In an early scene that establishes the backstory for Martin, the teenage narrator of Stake Land, there’s no mistaking the fact that the film fits squarely into the grisliest corner of the horror genre. Martin’s family is on the road and has sought shelter in a lonely barn at nightfall as a radio announcer warns listeners to beware of a vaguely defined but deadly menace. When Martin (Connor Paolo of Gossip Girl) ventures into the darkness after his dog dashes away, he encounters Mister, a vampire-hunter who has tracked his quarry to the spot where Martin’s fortunes are about to turn. The pair edge back into the barn, tense as Marines inspecting a hovel in Falluja, to find that one of the carriers of an unstoppable vampire-zombie plague has already made a sloppy meal of Martin’s parents, and his infant sister dangles from the creature’s jagged maw.
“I’m not a normal boy anymore,” Martin tells the audience as the film spools forward a few months to one of his daily vampire-slaying lessons with Mister (played with gruff but tenderhearted authority by Nick Damici). “It’s not a normal world.”
The Dramatic Possibilities of Horror
If bloodthirsty undead zombie action isn’t usually your thing, you might be temped to pass on Stake Land. But like Danny Boyle’s 28 Days Later and Let the Right One In, the brilliant reworking of vampire tropes by Swedish novelist-screenwriter John Ajvide Lindqvist, Stake Land upends many of the expectations moviegoers are likely to bring to a genre film. It also makes grimly imaginative and occasionally audacious use of some of the religious and political themes threading through contemporary American culture.
Stake Land director Jim Mickle, who co-wrote the script with Damici, traces his appreciation for the possibilities of horror-film storytelling to an “ah-ha” moment he had while watching the camp-horror classic Army of Darkness when he was 13.
Mickle said that as he tracked the choices and improvisations at play behind the progression of shots and images, “I realized the people who had created it were really having fun.” That realization led Mickle from rural Pennsylvania (where many of the early scenes in Stake Land were shot) to film school at New York University. Unlike other young filmmakers, who often see the horror genre as a stepping stone to what they consider more serious work, Mickle’s ambition in Mulberry Street, his first feature, and now in Stake Land is to prove the horror-film’s value as a medium for old-school dramaturgy.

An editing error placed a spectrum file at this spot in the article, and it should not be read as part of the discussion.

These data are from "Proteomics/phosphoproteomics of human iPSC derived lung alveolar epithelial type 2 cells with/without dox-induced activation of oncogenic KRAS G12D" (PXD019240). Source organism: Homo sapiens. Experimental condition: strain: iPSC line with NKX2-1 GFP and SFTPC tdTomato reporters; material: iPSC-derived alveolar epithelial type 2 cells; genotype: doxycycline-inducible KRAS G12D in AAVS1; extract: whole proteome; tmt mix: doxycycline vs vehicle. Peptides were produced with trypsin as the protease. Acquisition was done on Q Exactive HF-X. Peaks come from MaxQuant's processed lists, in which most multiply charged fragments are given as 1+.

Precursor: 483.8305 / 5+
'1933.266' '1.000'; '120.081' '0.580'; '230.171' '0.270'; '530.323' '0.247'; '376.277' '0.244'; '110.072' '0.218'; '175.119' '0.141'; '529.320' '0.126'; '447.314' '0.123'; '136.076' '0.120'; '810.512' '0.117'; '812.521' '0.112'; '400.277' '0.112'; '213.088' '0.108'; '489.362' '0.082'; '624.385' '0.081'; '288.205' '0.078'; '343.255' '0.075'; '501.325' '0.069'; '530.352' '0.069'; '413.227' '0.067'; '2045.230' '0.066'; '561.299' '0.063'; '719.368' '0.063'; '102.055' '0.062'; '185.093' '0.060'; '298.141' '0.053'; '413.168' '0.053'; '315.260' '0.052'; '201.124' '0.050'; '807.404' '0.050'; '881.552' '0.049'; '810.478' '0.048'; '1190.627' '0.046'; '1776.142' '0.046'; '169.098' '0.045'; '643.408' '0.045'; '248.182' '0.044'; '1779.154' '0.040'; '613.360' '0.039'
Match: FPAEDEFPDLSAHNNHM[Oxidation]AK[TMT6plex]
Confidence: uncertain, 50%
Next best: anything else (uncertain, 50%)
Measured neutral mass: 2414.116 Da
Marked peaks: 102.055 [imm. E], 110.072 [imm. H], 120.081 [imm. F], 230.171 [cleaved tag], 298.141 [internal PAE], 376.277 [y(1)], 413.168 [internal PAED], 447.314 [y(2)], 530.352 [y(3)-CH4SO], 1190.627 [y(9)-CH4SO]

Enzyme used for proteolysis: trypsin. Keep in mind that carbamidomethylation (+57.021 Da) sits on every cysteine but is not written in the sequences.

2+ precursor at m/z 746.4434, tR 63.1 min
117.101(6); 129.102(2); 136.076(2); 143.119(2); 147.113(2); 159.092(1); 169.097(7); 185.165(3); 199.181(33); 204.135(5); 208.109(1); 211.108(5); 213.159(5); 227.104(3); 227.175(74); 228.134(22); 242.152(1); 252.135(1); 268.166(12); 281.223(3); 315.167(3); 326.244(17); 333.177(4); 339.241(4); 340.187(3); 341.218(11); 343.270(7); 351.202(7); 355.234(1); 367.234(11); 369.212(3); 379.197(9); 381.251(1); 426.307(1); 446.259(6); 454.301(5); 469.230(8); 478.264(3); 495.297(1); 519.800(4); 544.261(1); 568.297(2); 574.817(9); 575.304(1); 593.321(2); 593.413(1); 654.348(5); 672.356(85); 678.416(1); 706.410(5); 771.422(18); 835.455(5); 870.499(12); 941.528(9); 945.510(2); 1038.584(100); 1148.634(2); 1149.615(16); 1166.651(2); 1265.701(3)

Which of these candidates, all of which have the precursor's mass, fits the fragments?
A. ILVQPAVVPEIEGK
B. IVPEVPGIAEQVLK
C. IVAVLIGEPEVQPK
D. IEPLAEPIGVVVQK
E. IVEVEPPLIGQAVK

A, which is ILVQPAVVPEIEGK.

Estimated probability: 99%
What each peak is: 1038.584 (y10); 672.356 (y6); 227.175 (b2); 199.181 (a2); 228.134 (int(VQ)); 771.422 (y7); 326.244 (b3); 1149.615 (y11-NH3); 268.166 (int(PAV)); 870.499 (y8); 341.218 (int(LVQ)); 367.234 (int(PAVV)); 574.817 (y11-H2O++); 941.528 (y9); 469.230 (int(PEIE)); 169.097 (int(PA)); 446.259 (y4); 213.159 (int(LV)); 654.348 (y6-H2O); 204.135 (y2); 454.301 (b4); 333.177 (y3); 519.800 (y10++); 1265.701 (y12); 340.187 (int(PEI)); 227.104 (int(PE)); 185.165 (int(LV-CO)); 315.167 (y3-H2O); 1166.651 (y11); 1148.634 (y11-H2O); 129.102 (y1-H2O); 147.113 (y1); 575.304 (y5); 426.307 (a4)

“I see genre as a context for telling bigger stories,” he said. “That means connecting the melodramas within the drama to the real world, then exploring those narratives through a more intense, heightened reality.”
Fear and paranoia were the specific realities that Mickle and Damici found themselves weaving into the script when they began the project in the fall of 2008.
“When we originally started, the story was set in the present day,” Mickle said. “Then leading up to the election, there was such a pronounced divide in the country, and we knew we wanted it to be relevant, larger than just a guy and a kid.”
The true source of tension in the film thus shifted from the vampire-zombies themselves to violent-minded religionists who see an apocalyptic plague in the near future as the hand of God wiping clean the sinful culture of a chosen nation.
“Our intention in making that choice wasn’t about a specific religion,” Mickle said. “It was about fanaticism as the driver of conflict. How does that kind of conflict get reconciled? We took the nihilist approach: it can’t be reconciled.”
Thankfully, that nihilism takes a greater toll on the characters in Stake Land than it does on the viewer. While Martin, Mister and the other survivors they encounter must endure the onslaught of the Brotherhood—a radicalized Christian cult that commandeers aircraft from which to drop captured vampire-zombies into the last redoubts of civil order—they also pass through rural landscapes that have begun to reclaim the wild beauty that human civilization tends to suppress.
Mickle connects the decision to set the film’s vision of the apocalypse in the backwoods rather than “giant rubble cities” to the influence of post-human naturalism in media fare like Alan Weisman’s The World Without Us and the History Channel’s Life After People.
“I fell in love with idea that the future is going to look more like the past,” he said. “Now there’s branding everywhere, our lives are filled with so much text. Once that’s gone, the environment dramatically changes. It becomes otherworldly, but not: It’s just grass and trees.”
And ultimately it’s the strand of belief that coexists with an appreciation for natural wildness that prevails by the end of the film. One of Martin’s and Mister’s fellow travelers is Sister Anna (Kelly McGillis), a nun whose long-suffering kindness balances the Brotherhood’s brutality. Anna embodies what Mickle calls “the beautiful side of religion,” which seems likely to take root in the place called New Eden where the remnants of humanity in Stake Land finally find refuge.